The Philippines is home to many indigenous communities. But even with legal frameworks such as the UN’s Declaration on the Rights of Indigenous Peoples and the Indigenous Peoples Rights Act (IPRA), the International Work Group for Indigenous Affairs (IWGIA) reports that IPs in the Philippines continue to face challenges in accessing basic social services and availing opportunities for participating in economic, education, or political activities.
Against this very context, it is no easy endeavor for many young women and girls to fight for and demand change as advocates of their own rights, especially coming from communities that strongly value cultural integrity and indigenous practices.
In honor of the International Day of the World’s Indigenous Peoples this coming August 9, 2021, we sat down and talked to Ghene, a 20-year-old girl advocate from the Ifugao Community in the Philippines. As she walked us through her journey as a girl advocate, she reflected on the challenges she faced, coming from an IP community, shared the valuable lessons she has picked up along the way, and imparted a significant message for all girl and young women activists out there.
Ghene started out as a girl advocate at age 14 and became actively involved in Plan International’s Positive Discipline Project back in 2015. Reflecting on her journey as a young advocate, she pointed to her youngest sibling, 9-year-old Nena, as her biggest inspiration for what she does.
“Before, I drew my motivation from other girls and their experiences, but as my sister grew up, that’s when I realized a more important duty I have, as her sister and as a girl, to help and contribute in shaping a society that can support her and keep her safe while she grows up. I want to see my sister grow up to become a strong, independent woman,” shared Ghene.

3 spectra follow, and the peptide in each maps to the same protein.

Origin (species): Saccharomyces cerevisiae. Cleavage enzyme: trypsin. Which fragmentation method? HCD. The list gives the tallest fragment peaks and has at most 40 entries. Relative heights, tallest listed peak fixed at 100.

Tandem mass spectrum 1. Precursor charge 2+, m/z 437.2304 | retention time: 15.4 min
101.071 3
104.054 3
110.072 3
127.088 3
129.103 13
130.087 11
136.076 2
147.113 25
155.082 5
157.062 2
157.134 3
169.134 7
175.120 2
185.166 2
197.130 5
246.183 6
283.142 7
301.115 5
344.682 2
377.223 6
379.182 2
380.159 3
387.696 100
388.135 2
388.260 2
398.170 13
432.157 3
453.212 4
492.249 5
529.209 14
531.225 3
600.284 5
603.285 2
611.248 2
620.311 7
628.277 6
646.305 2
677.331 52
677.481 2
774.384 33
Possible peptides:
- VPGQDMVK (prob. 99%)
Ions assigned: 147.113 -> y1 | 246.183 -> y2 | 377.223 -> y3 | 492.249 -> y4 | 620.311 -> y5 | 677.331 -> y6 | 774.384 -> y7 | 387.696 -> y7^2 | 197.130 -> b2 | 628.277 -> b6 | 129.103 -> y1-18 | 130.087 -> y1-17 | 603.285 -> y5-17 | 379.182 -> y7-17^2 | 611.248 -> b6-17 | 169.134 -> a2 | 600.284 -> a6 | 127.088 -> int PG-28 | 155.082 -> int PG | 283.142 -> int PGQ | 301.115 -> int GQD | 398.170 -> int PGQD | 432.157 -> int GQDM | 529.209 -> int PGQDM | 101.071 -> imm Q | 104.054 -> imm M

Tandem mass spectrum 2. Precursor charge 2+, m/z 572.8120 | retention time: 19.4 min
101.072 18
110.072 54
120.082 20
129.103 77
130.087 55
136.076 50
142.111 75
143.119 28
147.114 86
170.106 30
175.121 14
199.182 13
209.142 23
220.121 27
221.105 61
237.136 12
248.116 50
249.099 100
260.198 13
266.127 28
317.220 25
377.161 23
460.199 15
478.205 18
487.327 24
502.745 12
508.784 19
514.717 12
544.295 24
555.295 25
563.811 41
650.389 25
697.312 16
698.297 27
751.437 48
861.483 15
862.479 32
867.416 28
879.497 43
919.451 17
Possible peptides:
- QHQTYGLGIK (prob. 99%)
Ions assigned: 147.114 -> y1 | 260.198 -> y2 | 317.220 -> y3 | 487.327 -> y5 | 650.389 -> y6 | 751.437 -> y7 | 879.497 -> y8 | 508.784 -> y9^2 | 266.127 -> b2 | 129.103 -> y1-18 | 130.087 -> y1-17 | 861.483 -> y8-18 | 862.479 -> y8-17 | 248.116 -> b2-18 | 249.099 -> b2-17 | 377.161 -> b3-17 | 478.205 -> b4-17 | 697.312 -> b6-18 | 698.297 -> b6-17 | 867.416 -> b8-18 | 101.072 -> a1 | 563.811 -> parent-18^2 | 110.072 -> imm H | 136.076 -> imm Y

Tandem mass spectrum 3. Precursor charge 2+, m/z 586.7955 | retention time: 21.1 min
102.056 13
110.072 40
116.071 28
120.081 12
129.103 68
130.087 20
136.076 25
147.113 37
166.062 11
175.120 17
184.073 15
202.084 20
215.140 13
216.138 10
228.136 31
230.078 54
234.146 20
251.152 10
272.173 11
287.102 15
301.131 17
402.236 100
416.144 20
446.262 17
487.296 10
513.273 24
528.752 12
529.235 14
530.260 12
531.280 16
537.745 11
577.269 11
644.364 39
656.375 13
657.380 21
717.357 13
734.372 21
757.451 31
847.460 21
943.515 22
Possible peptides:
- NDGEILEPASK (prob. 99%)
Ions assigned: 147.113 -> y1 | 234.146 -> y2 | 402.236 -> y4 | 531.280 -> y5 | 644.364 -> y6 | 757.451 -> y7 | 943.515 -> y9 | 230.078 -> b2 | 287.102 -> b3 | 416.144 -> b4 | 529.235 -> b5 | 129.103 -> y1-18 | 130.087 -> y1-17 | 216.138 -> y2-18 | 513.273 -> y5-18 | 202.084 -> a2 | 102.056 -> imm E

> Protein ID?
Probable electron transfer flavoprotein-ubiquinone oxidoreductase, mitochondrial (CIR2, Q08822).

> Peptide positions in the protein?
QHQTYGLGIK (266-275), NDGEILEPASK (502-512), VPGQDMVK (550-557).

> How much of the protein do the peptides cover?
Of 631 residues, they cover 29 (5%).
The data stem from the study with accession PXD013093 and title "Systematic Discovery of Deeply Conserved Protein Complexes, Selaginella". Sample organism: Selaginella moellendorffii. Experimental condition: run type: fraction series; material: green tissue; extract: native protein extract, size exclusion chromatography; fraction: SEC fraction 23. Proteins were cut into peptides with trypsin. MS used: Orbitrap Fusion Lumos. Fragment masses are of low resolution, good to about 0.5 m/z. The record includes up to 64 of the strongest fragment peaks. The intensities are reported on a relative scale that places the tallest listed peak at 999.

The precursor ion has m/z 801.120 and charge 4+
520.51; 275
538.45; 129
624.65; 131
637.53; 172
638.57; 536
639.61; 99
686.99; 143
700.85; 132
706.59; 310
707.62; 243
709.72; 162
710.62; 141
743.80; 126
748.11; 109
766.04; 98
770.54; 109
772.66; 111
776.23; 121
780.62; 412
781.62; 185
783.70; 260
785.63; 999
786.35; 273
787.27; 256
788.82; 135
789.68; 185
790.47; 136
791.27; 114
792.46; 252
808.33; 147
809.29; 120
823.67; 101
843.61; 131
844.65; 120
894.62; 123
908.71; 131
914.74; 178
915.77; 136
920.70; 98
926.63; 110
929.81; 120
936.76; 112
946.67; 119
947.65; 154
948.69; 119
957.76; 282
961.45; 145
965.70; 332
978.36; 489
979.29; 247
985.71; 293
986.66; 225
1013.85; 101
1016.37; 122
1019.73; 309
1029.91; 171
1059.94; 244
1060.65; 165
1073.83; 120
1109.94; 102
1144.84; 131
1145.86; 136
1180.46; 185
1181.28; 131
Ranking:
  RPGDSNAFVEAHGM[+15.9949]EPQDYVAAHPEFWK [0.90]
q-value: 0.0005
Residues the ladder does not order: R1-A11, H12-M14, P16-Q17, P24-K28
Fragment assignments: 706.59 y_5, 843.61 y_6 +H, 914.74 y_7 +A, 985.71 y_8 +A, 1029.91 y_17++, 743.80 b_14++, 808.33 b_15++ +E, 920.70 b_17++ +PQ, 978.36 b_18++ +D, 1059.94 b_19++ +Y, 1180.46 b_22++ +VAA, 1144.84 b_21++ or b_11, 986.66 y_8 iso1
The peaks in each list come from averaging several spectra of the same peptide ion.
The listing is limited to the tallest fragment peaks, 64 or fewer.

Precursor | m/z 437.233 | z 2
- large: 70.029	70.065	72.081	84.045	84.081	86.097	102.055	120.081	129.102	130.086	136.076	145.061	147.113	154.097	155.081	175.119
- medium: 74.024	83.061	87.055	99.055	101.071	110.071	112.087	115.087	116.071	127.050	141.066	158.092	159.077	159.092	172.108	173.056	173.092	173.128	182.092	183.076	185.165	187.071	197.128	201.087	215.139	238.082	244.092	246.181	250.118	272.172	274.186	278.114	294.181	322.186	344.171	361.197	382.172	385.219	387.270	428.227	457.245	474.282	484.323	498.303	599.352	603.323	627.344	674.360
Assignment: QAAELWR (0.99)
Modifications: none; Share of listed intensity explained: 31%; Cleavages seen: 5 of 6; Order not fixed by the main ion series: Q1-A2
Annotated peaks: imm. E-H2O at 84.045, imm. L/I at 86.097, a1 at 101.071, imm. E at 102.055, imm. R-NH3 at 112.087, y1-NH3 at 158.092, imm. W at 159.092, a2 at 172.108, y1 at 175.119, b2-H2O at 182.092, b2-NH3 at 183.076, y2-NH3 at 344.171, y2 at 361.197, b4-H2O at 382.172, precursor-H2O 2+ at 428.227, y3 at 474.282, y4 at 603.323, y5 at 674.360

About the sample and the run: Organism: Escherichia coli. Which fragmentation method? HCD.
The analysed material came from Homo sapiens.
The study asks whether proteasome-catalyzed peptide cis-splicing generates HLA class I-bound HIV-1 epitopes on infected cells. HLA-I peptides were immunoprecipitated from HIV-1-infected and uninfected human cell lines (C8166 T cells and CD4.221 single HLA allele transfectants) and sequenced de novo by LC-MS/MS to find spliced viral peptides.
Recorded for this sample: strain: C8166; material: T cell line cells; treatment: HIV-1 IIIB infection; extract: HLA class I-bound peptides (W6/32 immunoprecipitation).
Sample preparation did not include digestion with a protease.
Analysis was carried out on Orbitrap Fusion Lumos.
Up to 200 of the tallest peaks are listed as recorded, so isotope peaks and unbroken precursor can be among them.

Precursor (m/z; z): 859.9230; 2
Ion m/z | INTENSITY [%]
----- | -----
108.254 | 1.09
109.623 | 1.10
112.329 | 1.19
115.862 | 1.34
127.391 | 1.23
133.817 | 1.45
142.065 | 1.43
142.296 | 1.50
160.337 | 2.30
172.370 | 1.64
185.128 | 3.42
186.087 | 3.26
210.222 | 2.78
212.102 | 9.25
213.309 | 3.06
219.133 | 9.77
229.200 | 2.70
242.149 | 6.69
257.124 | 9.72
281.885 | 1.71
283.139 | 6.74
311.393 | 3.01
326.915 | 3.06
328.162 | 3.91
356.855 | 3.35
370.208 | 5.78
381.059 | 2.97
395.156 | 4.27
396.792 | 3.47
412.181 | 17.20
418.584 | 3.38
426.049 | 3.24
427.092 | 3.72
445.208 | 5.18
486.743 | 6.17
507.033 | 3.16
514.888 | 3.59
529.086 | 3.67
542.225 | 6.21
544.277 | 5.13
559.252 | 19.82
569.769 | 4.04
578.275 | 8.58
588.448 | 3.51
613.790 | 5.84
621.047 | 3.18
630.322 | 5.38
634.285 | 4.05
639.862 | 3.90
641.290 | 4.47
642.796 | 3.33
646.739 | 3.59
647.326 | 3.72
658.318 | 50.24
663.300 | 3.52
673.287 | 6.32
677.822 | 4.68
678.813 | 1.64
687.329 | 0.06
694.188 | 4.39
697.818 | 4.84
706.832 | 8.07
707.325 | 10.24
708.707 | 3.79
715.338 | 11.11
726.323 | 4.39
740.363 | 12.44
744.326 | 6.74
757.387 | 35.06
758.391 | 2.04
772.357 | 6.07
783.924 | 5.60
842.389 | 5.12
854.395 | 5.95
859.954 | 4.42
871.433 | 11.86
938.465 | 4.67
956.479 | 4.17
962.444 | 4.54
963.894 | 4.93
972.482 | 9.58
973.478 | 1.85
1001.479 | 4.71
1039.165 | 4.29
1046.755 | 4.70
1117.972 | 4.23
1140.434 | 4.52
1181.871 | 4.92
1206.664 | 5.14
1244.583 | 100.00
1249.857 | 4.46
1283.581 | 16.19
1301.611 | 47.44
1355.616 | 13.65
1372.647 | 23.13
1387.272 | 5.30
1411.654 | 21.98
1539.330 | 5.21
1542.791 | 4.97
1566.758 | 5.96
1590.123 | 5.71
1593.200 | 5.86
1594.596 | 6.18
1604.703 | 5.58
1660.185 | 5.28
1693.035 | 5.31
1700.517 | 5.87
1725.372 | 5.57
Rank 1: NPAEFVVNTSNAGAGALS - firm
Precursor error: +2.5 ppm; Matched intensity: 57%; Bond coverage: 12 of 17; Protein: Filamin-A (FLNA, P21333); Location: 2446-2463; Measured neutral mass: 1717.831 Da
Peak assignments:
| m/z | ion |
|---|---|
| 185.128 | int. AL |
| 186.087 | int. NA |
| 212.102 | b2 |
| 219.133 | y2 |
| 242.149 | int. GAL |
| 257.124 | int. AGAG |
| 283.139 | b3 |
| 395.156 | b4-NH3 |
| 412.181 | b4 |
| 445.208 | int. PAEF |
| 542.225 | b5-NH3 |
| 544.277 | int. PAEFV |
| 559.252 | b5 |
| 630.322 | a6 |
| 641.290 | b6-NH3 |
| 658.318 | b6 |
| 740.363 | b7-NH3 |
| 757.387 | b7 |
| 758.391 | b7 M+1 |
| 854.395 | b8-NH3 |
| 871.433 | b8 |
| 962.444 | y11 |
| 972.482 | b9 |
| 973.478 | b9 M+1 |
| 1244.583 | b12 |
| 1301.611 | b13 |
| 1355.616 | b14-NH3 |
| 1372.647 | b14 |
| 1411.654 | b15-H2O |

In many ways, Ghene has effected significant change already within her community through her involvement in the Positive Discipline Project, which yielded both local and national outcomes. But while she appreciates how open and supportive her locality is towards youth initiatives, there are still issues that remain difficult to tackle, particularly: Adolescent Sexual Reproductive Health and Child Marriage.
“Since we are Indigenous Peoples, it is somewhat taboo or not as acceptable to talk about ASRH with adults. Although there are many initiatives from the Municipal Health Office, there are many programs, the target usually is the youth because we are more open to these discussions. It is a challenge to lay out the information, the education campaigns for the older sectors of the community,” she said.
Indeed, the fight for girls’ right to safety extends too vast for just any one person to take on their own. And knowing this is why Ghene has found comfort in the view that girl advocates should care for their own mental health, too.
“It’s okay to take a break,” reminded the 20-year-old. “When we ourselves are not mentally healthy, we would find it difficult to be the source of strength and the voice for the rights of others. In order to be strong, we must be able to take a rest.”
Not only that, Ghene also offers an inspiring way of looking at this uphill battle for the rights of girls and women, one that serves to remind us that this fight is always shared.
“This fight that we take on is never just about the present. It is also for the next generation of girls. We, the girl advocates of today, gained the ability to join, to be in this fight because of the women before us who helped ensure that we have this kind of freedom in our time. And so, everything we do now, we dedicate to those girls and women of the past, and to the girls and women of tomorrow.”
Ghene has recognized that not every girl and young woman has this safe space to speak up on the issues that matter to them. Thus, for her, this privilege to freely represent and act as a girl advocate is one that will continue to inspire and motivate her to help create a society that values and supports all girls.